Of course, this should not be a surprise. If there are 4 or less unique materials in a 2x2 quad, DVM is using the exact same coverage mask as MSAA for each material. The only difference is that MSAA is ensuring a unique color sample for each unique triangle per pixel, whereas DVM is only averaging one color sample per pixel and using jitter to temporally accumulate the shading results (like TAA).


For testing performance, I’ll use the same scenes as in the previous blog post. Although I made a few changes to the methodology. In the previous post, the shadows were very inefficient as the dense meshes are naively rendered. So for this test, the shadows were tweaked so that if nothing changes from the previous frame, then the depth maps are reused from the previous frame. Since these tests are all with a static camera, we do not have any shadow depth rendering in these tests.

The results below show timing numbers of several different rendering paths.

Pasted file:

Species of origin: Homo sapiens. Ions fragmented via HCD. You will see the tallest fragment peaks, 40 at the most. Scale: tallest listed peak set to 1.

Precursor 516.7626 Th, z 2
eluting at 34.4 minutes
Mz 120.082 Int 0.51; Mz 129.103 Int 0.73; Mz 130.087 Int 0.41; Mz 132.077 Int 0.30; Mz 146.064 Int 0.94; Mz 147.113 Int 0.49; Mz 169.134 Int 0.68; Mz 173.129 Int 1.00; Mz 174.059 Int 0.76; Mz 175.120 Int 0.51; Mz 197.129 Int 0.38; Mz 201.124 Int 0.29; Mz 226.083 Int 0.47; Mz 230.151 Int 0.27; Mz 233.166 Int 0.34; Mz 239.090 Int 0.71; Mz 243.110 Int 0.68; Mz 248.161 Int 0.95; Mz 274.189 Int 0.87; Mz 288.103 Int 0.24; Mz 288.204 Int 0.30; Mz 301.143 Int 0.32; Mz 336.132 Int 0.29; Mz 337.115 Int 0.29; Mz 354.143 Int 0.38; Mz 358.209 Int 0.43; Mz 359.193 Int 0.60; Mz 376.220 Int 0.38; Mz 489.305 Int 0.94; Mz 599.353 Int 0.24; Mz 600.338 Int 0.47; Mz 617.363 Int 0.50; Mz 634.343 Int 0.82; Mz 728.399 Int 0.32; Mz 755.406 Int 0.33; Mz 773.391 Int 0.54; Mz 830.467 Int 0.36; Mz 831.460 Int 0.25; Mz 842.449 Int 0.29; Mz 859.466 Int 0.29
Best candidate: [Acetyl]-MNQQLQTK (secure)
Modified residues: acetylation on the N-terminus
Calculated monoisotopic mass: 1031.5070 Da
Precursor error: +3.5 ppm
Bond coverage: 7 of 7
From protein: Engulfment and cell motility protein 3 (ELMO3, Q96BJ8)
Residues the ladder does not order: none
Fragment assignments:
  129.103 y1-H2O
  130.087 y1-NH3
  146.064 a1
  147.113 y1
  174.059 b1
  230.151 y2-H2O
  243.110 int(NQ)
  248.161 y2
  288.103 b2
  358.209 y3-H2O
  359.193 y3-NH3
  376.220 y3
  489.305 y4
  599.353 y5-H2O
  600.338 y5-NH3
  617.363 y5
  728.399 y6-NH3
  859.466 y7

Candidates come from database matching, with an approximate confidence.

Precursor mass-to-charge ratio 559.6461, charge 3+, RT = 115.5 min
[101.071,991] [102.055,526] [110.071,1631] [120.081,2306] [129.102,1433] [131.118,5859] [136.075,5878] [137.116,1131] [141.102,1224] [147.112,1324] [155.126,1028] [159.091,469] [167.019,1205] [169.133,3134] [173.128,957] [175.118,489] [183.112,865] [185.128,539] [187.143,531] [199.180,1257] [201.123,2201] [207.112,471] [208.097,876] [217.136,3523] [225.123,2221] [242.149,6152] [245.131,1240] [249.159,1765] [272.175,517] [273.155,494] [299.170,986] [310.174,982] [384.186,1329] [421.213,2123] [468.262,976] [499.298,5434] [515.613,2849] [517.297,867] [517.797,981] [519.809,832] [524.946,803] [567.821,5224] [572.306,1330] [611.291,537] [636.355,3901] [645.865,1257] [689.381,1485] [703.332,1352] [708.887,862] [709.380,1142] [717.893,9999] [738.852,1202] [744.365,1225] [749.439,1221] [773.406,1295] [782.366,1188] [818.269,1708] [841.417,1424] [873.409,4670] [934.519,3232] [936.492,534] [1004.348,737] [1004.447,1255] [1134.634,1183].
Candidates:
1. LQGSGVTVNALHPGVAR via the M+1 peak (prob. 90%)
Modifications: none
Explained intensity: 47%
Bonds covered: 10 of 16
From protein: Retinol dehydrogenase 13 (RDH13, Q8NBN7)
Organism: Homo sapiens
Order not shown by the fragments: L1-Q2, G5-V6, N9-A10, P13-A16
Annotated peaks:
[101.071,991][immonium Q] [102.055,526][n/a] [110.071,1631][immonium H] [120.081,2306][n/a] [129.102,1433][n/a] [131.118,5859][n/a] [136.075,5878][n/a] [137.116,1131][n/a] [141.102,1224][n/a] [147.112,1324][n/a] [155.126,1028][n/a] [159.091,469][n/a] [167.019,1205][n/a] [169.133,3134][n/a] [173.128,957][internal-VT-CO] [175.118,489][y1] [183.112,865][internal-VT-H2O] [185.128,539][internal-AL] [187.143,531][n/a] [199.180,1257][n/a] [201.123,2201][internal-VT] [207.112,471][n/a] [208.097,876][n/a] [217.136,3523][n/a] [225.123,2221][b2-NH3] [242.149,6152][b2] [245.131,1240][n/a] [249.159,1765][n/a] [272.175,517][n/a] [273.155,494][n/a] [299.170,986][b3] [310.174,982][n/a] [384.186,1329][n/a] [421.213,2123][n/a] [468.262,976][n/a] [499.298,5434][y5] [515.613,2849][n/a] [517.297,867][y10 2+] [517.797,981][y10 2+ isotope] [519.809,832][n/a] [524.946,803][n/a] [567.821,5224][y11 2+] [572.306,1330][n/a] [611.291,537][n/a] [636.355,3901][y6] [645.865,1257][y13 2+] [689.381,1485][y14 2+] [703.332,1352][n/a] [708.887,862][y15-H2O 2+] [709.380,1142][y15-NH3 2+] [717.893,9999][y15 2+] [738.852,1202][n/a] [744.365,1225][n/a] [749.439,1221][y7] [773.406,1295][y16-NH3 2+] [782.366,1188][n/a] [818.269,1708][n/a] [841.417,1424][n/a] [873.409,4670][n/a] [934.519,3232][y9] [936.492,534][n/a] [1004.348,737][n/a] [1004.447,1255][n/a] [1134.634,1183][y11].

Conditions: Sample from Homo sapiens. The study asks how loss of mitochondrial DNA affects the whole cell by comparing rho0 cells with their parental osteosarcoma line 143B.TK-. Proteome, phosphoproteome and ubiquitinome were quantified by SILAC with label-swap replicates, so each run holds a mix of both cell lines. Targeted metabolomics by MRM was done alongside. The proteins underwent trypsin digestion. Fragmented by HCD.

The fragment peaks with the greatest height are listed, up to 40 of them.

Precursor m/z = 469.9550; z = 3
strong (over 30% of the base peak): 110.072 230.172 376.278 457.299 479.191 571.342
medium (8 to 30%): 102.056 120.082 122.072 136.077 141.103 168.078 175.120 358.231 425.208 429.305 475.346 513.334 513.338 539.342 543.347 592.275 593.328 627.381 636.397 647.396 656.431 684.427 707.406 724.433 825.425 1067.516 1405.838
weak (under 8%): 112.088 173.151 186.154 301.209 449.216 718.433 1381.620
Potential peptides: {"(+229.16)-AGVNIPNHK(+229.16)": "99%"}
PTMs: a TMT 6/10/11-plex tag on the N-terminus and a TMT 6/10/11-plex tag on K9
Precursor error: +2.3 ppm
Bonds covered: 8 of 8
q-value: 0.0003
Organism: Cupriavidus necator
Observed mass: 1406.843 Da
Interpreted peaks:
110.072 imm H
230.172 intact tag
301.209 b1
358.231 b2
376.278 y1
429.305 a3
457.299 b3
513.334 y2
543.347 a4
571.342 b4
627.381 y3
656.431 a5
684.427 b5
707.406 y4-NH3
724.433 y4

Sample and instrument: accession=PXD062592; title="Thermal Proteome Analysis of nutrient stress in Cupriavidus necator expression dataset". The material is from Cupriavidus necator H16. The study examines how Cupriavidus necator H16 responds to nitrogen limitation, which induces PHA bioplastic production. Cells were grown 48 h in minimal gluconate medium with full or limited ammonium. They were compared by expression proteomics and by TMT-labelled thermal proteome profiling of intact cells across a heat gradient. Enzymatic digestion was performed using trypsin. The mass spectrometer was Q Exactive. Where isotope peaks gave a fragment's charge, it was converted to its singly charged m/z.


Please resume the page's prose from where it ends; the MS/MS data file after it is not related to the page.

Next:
• Forward: Regular forward rendering with TAA.
  • Msaa 2x/4x/8x: Regular forward with MSAA, and no TAA since they perform an MSAA resolve.
  • Deferred: Deferred shading with TAA.
  • Visibility: Visibility rendering (1x) with TAA.
  • DVM: Decoupled Visibility MSAA, with 8x samples.

Here is a short discussion of the passes:

  • PrePass: The Prepass performs a depth-only prepass for the Forward, Deferred, and MSAA renders. For Visibility, it renders 1x Depth and 1x VisibilityID, whereas for DVM it renders 8x Depth and 8x VisibilityID.
  • Materials: Forward and MSAA have this pass combined with lighting, since a single shader performs material evaluation and lighting. Deferred performs a regular GBuffer rasterization pass. Visibility and DVM take an identical code path which evaluates the material samples in an indirect compute shader.
  • Lighting: Forward and MSAA skip this pass (as it is combined with Material). Deferred performs a full screen lighting pass in a compute shader. Visibility and DVM run lighting as an indirect compute shader, skipping sky pixels.
  • Motion: The rendering paths have very different algorithms for calculating motion vectors. Forward and Deferred calculate static motion vectors from reprojecting the depth to the previous view, and then render moving geometry a second time. The MSAA path calculates a 1x depth buffer, and then proceeds along the same path as Forward/Deferred. Visibility and DVM perform motion vector calculations in a compute shader. The MSAA versions are slower due to the extra depth resolve.